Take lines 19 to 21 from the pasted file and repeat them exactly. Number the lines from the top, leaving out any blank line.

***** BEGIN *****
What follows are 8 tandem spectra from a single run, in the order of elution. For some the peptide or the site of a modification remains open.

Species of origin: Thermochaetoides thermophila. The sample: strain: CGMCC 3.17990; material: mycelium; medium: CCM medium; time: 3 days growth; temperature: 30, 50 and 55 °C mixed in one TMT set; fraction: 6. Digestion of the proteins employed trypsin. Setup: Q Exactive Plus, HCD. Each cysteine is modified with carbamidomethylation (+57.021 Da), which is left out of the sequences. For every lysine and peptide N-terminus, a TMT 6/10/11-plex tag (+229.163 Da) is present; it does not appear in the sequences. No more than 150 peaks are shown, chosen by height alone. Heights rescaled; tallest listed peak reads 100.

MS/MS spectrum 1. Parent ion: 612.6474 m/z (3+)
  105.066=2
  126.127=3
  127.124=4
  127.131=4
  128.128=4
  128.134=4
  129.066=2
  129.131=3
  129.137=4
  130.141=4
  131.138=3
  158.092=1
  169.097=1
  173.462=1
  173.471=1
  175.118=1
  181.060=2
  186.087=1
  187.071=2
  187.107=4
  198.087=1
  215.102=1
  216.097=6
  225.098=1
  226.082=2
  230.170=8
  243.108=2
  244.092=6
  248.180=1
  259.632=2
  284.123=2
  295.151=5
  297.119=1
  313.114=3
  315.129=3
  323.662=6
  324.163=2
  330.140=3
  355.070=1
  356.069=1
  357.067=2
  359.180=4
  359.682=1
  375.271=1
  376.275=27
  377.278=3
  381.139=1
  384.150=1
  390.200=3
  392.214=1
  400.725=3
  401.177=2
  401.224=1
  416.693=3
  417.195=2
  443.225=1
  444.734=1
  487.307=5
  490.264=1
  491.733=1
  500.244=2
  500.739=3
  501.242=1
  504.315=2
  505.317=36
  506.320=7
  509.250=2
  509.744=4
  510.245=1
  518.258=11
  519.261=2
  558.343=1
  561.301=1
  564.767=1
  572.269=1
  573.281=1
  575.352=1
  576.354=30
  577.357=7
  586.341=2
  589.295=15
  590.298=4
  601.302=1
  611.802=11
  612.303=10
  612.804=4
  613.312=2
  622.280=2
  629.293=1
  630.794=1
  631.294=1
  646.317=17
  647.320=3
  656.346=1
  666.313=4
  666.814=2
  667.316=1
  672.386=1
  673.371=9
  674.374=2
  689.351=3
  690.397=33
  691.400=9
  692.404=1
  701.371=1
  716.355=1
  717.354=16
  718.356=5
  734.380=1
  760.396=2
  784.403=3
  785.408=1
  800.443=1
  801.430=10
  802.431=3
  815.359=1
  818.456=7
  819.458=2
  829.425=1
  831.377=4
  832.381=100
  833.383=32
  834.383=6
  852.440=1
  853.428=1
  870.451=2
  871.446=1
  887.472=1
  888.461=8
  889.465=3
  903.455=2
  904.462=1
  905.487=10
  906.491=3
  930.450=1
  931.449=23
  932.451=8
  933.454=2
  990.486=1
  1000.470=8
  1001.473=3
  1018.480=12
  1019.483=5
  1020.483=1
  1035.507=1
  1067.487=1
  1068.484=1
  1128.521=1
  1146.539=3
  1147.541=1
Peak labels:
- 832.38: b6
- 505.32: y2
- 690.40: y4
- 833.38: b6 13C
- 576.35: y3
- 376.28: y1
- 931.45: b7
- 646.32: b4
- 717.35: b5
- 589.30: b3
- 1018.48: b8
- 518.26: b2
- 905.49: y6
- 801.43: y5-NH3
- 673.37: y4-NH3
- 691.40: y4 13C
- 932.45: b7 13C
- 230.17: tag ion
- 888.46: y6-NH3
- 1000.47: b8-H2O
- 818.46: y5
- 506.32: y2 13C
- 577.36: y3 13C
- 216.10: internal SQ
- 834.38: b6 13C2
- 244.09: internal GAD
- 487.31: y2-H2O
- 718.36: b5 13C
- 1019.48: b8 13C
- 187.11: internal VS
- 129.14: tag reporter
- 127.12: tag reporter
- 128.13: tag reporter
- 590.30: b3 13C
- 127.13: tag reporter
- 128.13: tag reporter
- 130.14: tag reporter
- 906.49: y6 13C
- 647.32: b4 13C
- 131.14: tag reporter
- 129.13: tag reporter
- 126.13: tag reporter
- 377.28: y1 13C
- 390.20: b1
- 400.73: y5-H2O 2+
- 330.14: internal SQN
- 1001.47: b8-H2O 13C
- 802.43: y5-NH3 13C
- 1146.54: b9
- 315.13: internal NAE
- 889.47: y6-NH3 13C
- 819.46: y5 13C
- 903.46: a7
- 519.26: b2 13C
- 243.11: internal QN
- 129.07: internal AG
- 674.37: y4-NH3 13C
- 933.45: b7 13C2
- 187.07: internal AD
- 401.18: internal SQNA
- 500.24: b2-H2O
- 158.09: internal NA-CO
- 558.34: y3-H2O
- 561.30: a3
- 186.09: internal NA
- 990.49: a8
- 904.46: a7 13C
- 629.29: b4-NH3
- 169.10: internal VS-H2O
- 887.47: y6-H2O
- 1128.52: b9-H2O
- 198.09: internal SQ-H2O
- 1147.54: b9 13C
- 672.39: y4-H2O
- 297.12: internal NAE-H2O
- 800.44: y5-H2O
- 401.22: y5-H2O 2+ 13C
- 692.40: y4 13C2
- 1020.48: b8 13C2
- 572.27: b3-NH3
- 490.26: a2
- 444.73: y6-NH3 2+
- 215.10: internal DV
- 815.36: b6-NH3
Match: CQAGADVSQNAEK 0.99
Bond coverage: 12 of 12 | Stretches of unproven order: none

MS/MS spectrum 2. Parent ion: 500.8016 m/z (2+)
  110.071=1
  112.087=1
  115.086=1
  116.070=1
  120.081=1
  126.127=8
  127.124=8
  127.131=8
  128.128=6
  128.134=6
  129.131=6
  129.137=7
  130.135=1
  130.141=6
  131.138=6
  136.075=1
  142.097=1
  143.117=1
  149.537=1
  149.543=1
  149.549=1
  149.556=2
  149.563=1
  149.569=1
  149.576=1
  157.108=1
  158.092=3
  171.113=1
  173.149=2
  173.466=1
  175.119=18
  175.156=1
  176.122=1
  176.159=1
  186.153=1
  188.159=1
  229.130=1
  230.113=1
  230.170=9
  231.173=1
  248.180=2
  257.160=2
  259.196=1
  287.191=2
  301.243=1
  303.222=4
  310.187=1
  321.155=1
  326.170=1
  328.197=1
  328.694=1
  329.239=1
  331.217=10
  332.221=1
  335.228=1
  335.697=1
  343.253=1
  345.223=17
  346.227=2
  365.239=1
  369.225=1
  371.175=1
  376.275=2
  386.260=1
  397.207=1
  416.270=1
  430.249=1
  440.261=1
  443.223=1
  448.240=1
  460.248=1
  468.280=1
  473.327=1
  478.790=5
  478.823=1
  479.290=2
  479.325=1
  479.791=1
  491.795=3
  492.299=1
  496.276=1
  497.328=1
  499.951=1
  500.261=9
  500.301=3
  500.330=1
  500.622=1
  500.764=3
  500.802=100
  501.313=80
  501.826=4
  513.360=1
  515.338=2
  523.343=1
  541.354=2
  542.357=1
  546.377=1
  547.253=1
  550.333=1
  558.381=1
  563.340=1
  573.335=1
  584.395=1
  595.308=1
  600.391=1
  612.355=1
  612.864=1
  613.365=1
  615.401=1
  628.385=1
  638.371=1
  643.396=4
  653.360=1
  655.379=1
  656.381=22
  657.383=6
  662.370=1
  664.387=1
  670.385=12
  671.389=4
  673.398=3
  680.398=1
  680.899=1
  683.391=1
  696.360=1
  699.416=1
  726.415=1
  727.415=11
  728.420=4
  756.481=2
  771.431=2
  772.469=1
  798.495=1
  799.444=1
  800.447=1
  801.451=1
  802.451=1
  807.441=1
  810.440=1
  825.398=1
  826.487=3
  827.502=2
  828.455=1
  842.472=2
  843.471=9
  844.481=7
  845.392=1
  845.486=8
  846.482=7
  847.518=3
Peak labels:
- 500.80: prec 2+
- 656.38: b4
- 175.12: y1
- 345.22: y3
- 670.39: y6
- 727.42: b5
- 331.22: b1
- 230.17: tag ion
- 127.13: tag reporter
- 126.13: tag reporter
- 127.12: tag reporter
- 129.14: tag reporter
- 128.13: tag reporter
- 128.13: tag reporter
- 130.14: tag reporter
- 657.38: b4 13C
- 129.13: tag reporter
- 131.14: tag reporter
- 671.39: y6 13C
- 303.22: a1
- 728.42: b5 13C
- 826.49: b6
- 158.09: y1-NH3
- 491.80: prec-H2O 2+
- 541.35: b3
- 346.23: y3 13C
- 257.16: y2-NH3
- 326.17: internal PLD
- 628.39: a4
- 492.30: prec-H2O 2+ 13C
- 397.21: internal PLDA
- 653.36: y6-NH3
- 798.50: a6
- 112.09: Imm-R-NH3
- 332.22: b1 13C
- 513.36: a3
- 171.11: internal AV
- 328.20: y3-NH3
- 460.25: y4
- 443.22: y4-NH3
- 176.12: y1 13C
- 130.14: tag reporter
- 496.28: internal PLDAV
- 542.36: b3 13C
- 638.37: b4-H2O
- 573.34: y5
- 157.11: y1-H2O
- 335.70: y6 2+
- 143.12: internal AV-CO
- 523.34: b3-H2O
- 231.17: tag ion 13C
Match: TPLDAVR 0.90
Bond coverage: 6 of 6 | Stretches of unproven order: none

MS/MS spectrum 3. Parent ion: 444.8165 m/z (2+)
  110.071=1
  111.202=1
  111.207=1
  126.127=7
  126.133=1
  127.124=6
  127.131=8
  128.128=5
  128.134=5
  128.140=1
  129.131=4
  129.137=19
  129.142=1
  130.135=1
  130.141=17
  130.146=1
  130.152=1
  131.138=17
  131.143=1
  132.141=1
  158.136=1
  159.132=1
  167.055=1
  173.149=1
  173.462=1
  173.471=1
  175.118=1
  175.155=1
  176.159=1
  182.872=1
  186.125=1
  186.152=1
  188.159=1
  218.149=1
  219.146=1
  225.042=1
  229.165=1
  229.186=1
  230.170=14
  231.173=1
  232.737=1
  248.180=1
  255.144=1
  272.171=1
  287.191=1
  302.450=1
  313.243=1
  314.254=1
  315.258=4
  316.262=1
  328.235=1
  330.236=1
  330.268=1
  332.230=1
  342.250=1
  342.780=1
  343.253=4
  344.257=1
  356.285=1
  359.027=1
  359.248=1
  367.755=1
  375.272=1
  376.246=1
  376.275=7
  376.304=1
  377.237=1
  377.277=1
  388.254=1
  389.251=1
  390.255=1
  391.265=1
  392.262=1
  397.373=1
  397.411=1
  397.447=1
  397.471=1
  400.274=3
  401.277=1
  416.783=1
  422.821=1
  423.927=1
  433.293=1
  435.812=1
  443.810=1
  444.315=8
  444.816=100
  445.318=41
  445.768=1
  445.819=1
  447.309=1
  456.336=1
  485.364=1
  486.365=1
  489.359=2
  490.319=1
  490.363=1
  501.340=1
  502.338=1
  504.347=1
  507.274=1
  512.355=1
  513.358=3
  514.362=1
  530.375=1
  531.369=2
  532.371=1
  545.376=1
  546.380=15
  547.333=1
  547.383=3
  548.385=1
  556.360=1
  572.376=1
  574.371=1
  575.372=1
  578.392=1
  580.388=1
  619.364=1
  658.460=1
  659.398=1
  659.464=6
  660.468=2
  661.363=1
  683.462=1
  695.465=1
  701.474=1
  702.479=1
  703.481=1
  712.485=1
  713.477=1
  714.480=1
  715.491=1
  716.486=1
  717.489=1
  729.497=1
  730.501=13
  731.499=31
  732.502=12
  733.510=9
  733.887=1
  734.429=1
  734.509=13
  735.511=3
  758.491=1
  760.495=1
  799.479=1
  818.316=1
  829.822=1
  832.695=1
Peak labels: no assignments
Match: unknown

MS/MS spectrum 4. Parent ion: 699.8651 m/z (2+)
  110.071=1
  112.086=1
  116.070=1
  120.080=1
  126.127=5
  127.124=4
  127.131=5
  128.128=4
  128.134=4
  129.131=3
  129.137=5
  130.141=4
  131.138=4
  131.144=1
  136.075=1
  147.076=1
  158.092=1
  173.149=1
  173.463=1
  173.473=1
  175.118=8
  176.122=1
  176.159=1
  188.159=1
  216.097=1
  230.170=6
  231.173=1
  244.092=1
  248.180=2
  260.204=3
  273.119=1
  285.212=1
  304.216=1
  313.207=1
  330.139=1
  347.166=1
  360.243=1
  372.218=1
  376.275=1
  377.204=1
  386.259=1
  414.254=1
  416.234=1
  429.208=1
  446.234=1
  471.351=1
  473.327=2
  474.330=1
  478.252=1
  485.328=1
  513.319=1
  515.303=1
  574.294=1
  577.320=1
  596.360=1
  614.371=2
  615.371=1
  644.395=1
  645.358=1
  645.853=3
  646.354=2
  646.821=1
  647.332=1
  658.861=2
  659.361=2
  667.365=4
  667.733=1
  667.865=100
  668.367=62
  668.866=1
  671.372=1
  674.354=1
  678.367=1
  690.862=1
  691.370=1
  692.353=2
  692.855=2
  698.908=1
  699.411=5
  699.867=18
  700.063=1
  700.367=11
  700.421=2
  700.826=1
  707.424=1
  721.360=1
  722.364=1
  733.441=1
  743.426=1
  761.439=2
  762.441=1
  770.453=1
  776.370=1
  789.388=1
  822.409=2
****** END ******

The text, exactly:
  175.118=1
  181.060=2
  186.087=1